One Essential Point To Be Successful In The Japanese App Market

What is the one important point to build a successful campaign in Japan? It is not what you think…

On 07/19/2017 at Pivotal San Francisco, Yengage experienced a huge milestone by hosting the first “Women in Mobile apps and Games.” Thanks to The Expat Woman for planning and organizing. We were able to host around 60 attendees and amazing panelists from Slack, Niantic Labs, TinyCo, and Google Play to talk about from market trends and working in the industry as well as Japanese app market.


Check out the video for a whole panel discussion.

I would like to summarize our presentation from the event regarding culture difference between Japanese app market and the USA. You can find the whole slide deck here.

My presentation goal was one thing: through this presentation, the audience would have ideas how to attack this attractive yet difficult app market.

I gave four apps as examples, two culture uniquenesses, and concluded with our one “Essential Point to be Successful in the Japanese App Market.”


The History of the Gacha System


First of all, I brought up two apps are popular mobile games in Japan Clash Royal and Nyanko Daisakusen in order to explain the “Gacha system”.

Gacha system is a monetization system, especially popular in free-to-play mobile games. The system was born in Japan but works very well in other countries too now. You pay in game currency to get random items. The nature of “Gocha system” is you do not know what you are getting. How could this “Gacha” be one of successful monetization method? It actually goes back to our childhood where we had our original “Gacha” as a physical arcade game. Gacha refers to Gachapon, which is a capsule toy machines like this:





Gacha System


A little fun fact about this “Gachapon” name. “Gachapon” comes from the sound of play this machine. First, you put coins into the machine.  And then you rotate the knob, which sounds “Gacha Gacha”. You get a  capsule. When you open the capsule, the sound is “Pon”. That’s why we call it “Gacha-pon”. You would get from normal things like train straps to funky things like mini headgear for dogs or straps with names of different cuts of meats. You can expect a lot of weird things from “Gachapon”.



The Reason Japanese People Love “Gacha”


People get addicted to it because you keep playing to get the item you want. I remember that I kept spending money on it just because I wanted to get this particular Hello Kitty strap. Some of the items are only able to get from “Gachapon” machine. Like the game app,  Nyanko Daisakusen.


Nyanko Daisakusen is a simulation game that you use characters fight and expand your territories. You can get rare characters by buying Gacha. Since some of them only appear in the limited time, so if you miss it you won’t get them ever.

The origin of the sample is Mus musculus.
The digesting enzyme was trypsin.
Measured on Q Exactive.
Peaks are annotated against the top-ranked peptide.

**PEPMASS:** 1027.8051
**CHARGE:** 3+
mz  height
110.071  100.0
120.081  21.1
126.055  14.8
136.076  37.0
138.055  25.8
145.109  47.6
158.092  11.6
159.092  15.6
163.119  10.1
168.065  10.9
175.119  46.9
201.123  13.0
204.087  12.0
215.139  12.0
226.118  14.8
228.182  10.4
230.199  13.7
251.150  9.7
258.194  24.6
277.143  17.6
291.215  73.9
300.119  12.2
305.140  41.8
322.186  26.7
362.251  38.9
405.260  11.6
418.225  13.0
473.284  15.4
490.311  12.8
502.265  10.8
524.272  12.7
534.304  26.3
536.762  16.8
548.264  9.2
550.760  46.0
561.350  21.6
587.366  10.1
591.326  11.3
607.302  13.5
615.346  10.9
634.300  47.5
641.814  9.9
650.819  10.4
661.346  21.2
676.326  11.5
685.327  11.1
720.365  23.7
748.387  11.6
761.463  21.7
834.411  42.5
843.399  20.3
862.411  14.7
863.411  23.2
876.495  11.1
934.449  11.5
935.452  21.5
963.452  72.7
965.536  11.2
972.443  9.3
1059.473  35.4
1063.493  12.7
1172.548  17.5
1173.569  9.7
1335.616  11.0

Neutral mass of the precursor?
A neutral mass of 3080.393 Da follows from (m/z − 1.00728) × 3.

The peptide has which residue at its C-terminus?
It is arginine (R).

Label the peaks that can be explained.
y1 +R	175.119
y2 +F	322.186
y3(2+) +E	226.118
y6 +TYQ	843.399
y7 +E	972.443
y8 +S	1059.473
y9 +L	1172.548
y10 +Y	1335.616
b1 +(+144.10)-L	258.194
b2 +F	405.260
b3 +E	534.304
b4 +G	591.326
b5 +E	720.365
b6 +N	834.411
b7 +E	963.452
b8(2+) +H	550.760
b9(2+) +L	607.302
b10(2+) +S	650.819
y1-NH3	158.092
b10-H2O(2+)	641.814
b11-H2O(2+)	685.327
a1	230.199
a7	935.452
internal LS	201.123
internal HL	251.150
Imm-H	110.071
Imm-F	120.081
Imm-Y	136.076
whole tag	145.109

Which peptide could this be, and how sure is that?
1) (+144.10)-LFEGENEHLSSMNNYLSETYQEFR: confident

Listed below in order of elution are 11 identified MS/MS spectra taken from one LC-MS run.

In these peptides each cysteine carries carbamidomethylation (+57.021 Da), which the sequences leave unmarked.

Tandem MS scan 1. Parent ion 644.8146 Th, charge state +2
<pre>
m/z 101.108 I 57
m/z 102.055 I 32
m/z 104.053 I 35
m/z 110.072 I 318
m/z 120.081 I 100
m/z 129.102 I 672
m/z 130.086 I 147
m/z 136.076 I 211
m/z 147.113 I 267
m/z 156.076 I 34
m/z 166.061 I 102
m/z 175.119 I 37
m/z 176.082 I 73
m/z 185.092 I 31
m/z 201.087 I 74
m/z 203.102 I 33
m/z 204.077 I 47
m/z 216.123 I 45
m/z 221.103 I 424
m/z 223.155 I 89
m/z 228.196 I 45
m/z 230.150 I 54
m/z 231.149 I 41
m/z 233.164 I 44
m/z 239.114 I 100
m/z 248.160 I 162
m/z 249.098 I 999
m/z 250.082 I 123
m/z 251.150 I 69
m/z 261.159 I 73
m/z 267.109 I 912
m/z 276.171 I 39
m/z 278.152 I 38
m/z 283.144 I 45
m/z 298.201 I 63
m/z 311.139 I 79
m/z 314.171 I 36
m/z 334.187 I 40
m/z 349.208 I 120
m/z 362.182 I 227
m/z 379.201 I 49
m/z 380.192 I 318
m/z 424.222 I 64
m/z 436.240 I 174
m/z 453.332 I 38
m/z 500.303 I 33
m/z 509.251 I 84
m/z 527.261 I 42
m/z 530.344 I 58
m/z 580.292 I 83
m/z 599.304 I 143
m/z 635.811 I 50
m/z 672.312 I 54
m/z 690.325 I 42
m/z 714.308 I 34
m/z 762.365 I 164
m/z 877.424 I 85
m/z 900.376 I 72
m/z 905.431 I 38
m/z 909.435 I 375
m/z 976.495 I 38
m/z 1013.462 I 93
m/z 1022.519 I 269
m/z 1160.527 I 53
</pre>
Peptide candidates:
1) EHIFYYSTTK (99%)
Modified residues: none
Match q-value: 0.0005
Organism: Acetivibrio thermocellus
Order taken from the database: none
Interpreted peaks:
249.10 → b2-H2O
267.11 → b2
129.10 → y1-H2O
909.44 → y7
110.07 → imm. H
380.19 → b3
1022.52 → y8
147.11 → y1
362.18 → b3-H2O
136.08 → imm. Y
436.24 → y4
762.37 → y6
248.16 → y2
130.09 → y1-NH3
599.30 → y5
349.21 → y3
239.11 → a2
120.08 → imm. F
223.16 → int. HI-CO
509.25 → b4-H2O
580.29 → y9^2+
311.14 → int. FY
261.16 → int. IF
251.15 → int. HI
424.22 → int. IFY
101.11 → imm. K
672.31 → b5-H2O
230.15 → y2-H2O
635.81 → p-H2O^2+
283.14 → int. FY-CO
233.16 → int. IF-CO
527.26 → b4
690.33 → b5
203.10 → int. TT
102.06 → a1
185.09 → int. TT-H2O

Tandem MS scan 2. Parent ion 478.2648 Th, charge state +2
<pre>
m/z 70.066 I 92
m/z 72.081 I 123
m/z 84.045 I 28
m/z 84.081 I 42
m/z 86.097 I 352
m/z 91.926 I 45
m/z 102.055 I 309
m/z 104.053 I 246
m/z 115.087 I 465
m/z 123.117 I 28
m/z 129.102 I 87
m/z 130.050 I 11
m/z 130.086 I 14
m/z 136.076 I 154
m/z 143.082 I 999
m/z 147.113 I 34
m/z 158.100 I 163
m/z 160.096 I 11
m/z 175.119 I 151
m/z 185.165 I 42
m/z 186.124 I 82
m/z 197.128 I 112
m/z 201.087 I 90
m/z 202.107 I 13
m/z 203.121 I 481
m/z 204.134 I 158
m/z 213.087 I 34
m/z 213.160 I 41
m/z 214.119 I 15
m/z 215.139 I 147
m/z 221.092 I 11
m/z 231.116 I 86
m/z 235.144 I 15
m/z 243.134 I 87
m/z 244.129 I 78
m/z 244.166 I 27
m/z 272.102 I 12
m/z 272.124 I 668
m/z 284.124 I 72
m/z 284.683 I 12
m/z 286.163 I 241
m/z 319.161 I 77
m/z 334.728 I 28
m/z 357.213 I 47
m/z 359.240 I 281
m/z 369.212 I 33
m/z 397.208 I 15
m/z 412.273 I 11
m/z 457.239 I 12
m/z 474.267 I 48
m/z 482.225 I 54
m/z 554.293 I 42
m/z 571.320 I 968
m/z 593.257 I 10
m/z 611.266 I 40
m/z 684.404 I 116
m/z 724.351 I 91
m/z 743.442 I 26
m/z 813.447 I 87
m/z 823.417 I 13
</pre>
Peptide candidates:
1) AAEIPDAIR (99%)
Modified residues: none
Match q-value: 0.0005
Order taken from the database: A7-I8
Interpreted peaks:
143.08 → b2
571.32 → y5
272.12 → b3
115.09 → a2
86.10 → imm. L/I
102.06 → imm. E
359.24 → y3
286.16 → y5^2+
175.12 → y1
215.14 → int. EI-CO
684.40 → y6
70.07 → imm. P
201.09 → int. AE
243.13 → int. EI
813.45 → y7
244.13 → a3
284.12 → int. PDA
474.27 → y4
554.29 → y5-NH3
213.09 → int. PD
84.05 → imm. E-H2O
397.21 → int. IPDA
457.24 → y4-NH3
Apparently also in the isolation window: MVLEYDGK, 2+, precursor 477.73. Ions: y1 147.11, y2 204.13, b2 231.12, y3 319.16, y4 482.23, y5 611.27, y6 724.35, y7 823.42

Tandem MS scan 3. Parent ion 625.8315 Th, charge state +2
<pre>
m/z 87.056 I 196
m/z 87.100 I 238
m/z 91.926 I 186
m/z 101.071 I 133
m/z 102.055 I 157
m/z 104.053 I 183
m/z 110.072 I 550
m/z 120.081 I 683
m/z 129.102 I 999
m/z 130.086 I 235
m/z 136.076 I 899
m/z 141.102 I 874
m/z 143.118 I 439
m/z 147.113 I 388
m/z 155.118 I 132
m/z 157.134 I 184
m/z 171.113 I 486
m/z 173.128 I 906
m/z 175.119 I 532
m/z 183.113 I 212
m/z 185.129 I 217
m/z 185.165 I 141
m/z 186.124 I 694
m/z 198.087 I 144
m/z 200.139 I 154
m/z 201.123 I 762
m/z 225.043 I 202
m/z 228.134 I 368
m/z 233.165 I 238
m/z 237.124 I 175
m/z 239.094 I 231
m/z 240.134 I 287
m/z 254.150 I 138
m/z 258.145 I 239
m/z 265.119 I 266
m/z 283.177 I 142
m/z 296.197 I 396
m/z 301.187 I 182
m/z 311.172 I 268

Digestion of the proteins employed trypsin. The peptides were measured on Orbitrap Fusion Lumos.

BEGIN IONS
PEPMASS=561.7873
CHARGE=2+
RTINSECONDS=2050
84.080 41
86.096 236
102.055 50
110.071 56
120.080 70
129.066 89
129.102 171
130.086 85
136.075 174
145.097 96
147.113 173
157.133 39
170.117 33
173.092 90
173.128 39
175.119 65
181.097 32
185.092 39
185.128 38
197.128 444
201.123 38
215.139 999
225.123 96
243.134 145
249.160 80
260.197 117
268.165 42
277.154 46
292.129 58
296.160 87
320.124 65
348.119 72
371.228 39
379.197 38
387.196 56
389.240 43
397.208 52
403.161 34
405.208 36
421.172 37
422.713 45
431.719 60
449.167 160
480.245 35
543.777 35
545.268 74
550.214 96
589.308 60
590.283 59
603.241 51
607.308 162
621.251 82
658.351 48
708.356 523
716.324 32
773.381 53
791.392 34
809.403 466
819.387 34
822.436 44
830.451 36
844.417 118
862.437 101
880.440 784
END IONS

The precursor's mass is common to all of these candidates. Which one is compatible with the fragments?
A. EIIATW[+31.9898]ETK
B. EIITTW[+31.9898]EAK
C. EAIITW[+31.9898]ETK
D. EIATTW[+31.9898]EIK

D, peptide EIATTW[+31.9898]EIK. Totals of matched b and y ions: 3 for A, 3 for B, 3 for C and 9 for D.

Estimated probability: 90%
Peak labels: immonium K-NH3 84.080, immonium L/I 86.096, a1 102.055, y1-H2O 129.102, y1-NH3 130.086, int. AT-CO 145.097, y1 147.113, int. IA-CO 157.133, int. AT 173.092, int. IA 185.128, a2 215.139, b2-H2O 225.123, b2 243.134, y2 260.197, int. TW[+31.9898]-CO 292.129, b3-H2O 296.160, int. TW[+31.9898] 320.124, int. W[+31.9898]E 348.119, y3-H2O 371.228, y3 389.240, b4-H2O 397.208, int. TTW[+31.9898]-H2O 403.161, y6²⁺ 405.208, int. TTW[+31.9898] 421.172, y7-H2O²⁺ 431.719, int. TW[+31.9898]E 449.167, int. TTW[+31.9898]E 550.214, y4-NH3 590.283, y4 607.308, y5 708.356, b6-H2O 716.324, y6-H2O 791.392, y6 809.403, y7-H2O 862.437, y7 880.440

In conclusion, “Gacha” is not something just came in Japanese mobile games market recently. “Gacha” is a symbol of our youth. In some kind of way, spending on Gacha as a millennial or young adult fulfills our old desire. Because we did not have money to get the character we want back in our childhood, as we grew up we cannot afford now.


“LINE” Or The Most Popular App In The Japanese App Market


As a third app example, I brought up “LINE.”

LINE” is no doubt the most popular and most used app in Japan. “LINE” is the only ranked SNS app in the app ranking. It is used as text, timeline share, and calls. MAU(Monthly Active User) is 66 million, which is close to three times than Facebook 27 million in Japan. The active rate is 96%. Yes, we use “LINE” pretty much every day.

LINE” was not popular in the beginning. It started an emergency messaging app when the 2011 earth quick happened. Since it was similar to other messaging apps, the marketing team came up with the idea of free call service. In order to make money to support the service, they created their own IP characters stickers to sell. The stickers idea was a great hit and set them apart from other competitors. It was similar to Snapchat, starting got popular among high school students and then expanded.

Many brands start making LINE stickers and use them as a branding tool.



We Love Visual Communication


We love communicating with visual things like stickers, however, it is not only in LINE. Before LINE stickers, we had “Emoji”. Emoji has been there for a long time and recently it is popular again. My last app example is “Shimeji”.  This app is recently got popular. It helps you to find the best emoji by typing words. Fun fact with this is the developer is not Japanese. It was actually developed by the largest Chinese search engine Baidu.



LINE stickers and Emoji, Japanese people enjoy visual communication for a long time ago.


One Essential Point To Be Successful In The Japanese App Market


Understand the story behind their habits


I know mobile marketing is 90% of data, but Japanese market is unique. If you understand the story behind the data, you can find very good customer insights that help you to build high engagement campaigns. “Gacha” and “Visual Communication” were good examples of that.


But the easiest way to find the insights is talking to us. You have data and we know the story. I am sure together we can make your app successful in Japan.


Finally, our event was featured by 8BIT/DIGI. Please check out their article for more information.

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